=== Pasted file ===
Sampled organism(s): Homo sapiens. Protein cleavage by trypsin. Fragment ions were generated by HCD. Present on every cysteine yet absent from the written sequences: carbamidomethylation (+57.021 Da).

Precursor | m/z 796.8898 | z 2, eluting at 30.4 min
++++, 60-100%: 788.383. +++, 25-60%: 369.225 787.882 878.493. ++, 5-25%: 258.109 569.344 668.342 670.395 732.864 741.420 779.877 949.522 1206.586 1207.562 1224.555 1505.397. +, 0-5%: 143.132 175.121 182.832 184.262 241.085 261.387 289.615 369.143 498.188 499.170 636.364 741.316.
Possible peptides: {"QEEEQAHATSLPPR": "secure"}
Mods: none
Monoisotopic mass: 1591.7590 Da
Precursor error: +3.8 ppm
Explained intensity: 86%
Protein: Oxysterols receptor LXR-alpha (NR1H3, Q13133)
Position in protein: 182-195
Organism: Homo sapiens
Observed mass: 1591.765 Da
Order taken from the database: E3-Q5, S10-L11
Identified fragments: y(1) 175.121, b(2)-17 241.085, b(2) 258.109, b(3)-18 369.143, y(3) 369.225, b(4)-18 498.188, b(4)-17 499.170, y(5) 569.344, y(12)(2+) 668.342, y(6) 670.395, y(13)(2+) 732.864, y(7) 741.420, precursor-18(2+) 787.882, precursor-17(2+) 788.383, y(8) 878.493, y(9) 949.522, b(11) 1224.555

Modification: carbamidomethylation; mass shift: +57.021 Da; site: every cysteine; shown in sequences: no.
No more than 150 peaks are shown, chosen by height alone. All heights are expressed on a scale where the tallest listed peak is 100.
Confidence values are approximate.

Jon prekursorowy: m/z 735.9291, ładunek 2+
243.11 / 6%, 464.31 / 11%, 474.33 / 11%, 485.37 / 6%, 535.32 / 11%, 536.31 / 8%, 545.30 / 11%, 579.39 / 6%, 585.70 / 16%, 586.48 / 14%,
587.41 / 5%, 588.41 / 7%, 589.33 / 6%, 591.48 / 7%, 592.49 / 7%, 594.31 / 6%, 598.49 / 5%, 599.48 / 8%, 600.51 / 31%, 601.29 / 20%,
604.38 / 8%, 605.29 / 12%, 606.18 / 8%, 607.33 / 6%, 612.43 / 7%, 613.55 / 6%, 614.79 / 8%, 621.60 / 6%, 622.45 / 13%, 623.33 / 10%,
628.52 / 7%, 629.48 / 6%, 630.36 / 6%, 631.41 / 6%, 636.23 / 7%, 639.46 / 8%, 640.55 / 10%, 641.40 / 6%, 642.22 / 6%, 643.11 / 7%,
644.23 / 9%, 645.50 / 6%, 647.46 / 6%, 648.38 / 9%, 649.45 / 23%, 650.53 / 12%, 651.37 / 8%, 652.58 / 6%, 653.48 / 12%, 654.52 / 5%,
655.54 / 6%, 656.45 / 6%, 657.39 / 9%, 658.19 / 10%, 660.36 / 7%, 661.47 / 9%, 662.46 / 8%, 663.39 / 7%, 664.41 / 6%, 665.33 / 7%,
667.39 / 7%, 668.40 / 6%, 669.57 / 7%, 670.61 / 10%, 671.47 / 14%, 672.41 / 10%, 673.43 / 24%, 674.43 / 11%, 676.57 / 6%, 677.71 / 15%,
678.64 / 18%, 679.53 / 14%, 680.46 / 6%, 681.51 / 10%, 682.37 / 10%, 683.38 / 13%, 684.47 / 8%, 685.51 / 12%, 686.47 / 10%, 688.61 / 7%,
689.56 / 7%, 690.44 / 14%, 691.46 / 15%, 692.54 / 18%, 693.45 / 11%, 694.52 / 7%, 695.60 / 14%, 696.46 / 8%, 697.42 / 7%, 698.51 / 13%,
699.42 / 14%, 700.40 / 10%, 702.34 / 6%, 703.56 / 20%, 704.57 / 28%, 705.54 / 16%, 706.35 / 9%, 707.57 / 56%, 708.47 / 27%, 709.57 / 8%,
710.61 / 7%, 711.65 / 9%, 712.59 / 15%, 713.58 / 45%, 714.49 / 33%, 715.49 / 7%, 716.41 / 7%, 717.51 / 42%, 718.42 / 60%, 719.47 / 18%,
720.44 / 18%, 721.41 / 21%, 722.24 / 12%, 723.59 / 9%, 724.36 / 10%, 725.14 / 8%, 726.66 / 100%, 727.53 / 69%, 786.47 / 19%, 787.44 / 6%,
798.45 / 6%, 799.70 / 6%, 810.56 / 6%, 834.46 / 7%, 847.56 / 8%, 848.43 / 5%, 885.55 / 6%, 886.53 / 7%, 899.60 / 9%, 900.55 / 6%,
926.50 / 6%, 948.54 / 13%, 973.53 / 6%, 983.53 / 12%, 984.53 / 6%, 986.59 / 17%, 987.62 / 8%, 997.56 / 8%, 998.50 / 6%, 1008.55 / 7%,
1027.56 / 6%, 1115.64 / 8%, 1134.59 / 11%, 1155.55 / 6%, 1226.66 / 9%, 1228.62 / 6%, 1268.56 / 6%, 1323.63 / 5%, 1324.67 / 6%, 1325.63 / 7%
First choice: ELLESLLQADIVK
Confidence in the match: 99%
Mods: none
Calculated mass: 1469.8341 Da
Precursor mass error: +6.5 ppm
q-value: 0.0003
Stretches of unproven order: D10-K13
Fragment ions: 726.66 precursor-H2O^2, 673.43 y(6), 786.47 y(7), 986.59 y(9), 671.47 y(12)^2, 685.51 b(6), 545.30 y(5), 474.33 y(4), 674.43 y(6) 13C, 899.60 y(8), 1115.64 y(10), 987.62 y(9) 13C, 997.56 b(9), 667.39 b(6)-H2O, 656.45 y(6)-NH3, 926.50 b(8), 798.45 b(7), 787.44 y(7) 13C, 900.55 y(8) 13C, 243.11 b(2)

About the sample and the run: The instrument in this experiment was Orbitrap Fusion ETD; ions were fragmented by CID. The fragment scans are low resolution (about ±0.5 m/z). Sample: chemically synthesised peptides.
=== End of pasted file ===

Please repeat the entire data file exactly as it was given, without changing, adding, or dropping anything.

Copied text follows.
Sampled organism(s): Homo sapiens. Protein cleavage by trypsin. Fragment ions were generated by HCD. Present on every cysteine yet absent from the written sequences: carbamidomethylation (+57.021 Da).

Precursor | m/z 796.8898 | z 2, eluting at 30.4 min
++++, 60-100%: 788.383. +++, 25-60%: 369.225 787.882 878.493. ++, 5-25%: 258.109 569.344 668.342 670.395 732.864 741.420 779.877 949.522 1206.586 1207.562 1224.555 1505.397. +, 0-5%: 143.132 175.121 182.832 184.262 241.085 261.387 289.615 369.143 498.188 499.170 636.364 741.316.
Possible peptides: {"QEEEQAHATSLPPR": "secure"}
Mods: none
Monoisotopic mass: 1591.7590 Da
Precursor error: +3.8 ppm
Explained intensity: 86%
Protein: Oxysterols receptor LXR-alpha (NR1H3, Q13133)
Position in protein: 182-195
Organism: Homo sapiens
Observed mass: 1591.765 Da
Order taken from the database: E3-Q5, S10-L11
Identified fragments: y(1) 175.121, b(2)-17 241.085, b(2) 258.109, b(3)-18 369.143, y(3) 369.225, b(4)-18 498.188, b(4)-17 499.170, y(5) 569.344, y(12)(2+) 668.342, y(6) 670.395, y(13)(2+) 732.864, y(7) 741.420, precursor-18(2+) 787.882, precursor-17(2+) 788.383, y(8) 878.493, y(9) 949.522, b(11) 1224.555

Modification: carbamidomethylation; mass shift: +57.021 Da; site: every cysteine; shown in sequences: no.
No more than 150 peaks are shown, chosen by height alone. All heights are expressed on a scale where the tallest listed peak is 100.
Confidence values are approximate.

Jon prekursorowy: m/z 735.9291, ładunek 2+
243.11 / 6%, 464.31 / 11%, 474.33 / 11%, 485.37 / 6%, 535.32 / 11%, 536.31 / 8%, 545.30 / 11%, 579.39 / 6%, 585.70 / 16%, 586.48 / 14%,
587.41 / 5%, 588.41 / 7%, 589.33 / 6%, 591.48 / 7%, 592.49 / 7%, 594.31 / 6%, 598.49 / 5%, 599.48 / 8%, 600.51 / 31%, 601.29 / 20%,
604.38 / 8%, 605.29 / 12%, 606.18 / 8%, 607.33 / 6%, 612.43 / 7%, 613.55 / 6%, 614.79 / 8%, 621.60 / 6%, 622.45 / 13%, 623.33 / 10%,
628.52 / 7%, 629.48 / 6%, 630.36 / 6%, 631.41 / 6%, 636.23 / 7%, 639.46 / 8%, 640.55 / 10%, 641.40 / 6%, 642.22 / 6%, 643.11 / 7%,
644.23 / 9%, 645.50 / 6%, 647.46 / 6%, 648.38 / 9%, 649.45 / 23%, 650.53 / 12%, 651.37 / 8%, 652.58 / 6%, 653.48 / 12%, 654.52 / 5%,
655.54 / 6%, 656.45 / 6%, 657.39 / 9%, 658.19 / 10%, 660.36 / 7%, 661.47 / 9%, 662.46 / 8%, 663.39 / 7%, 664.41 / 6%, 665.33 / 7%,
667.39 / 7%, 668.40 / 6%, 669.57 / 7%, 670.61 / 10%, 671.47 / 14%, 672.41 / 10%, 673.43 / 24%, 674.43 / 11%, 676.57 / 6%, 677.71 / 15%,
678.64 / 18%, 679.53 / 14%, 680.46 / 6%, 681.51 / 10%, 682.37 / 10%, 683.38 / 13%, 684.47 / 8%, 685.51 / 12%, 686.47 / 10%, 688.61 / 7%,
689.56 / 7%, 690.44 / 14%, 691.46 / 15%, 692.54 / 18%, 693.45 / 11%, 694.52 / 7%, 695.60 / 14%, 696.46 / 8%, 697.42 / 7%, 698.51 / 13%,
699.42 / 14%, 700.40 / 10%, 702.34 / 6%, 703.56 / 20%, 704.57 / 28%, 705.54 / 16%, 706.35 / 9%, 707.57 / 56%, 708.47 / 27%, 709.57 / 8%,
710.61 / 7%, 711.65 / 9%, 712.59 / 15%, 713.58 / 45%, 714.49 / 33%, 715.49 / 7%, 716.41 / 7%, 717.51 / 42%, 718.42 / 60%, 719.47 / 18%,
720.44 / 18%, 721.41 / 21%, 722.24 / 12%, 723.59 / 9%, 724.36 / 10%, 725.14 / 8%, 726.66 / 100%, 727.53 / 69%, 786.47 / 19%, 787.44 / 6%,
798.45 / 6%, 799.70 / 6%, 810.56 / 6%, 834.46 / 7%, 847.56 / 8%, 848.43 / 5%, 885.55 / 6%, 886.53 / 7%, 899.60 / 9%, 900.55 / 6%,
926.50 / 6%, 948.54 / 13%, 973.53 / 6%, 983.53 / 12%, 984.53 / 6%, 986.59 / 17%, 987.62 / 8%, 997.56 / 8%, 998.50 / 6%, 1008.55 / 7%,
1027.56 / 6%, 1115.64 / 8%, 1134.59 / 11%, 1155.55 / 6%, 1226.66 / 9%, 1228.62 / 6%, 1268.56 / 6%, 1323.63 / 5%, 1324.67 / 6%, 1325.63 / 7%
First choice: ELLESLLQADIVK
Confidence in the match: 99%
Mods: none
Calculated mass: 1469.8341 Da
Precursor mass error: +6.5 ppm
q-value: 0.0003
Stretches of unproven order: D10-K13
Fragment ions: 726.66 precursor-H2O^2, 673.43 y(6), 786.47 y(7), 986.59 y(9), 671.47 y(12)^2, 685.51 b(6), 545.30 y(5), 474.33 y(4), 674.43 y(6) 13C, 899.60 y(8), 1115.64 y(10), 987.62 y(9) 13C, 997.56 b(9), 667.39 b(6)-H2O, 656.45 y(6)-NH3, 926.50 b(8), 798.45 b(7), 787.44 y(7) 13C, 900.55 y(8) 13C, 243.11 b(2)

About the sample and the run: The instrument in this experiment was Orbitrap Fusion ETD; ions were fragmented by CID. The fragment scans are low resolution (about ±0.5 m/z). Sample: chemically synthesised peptides.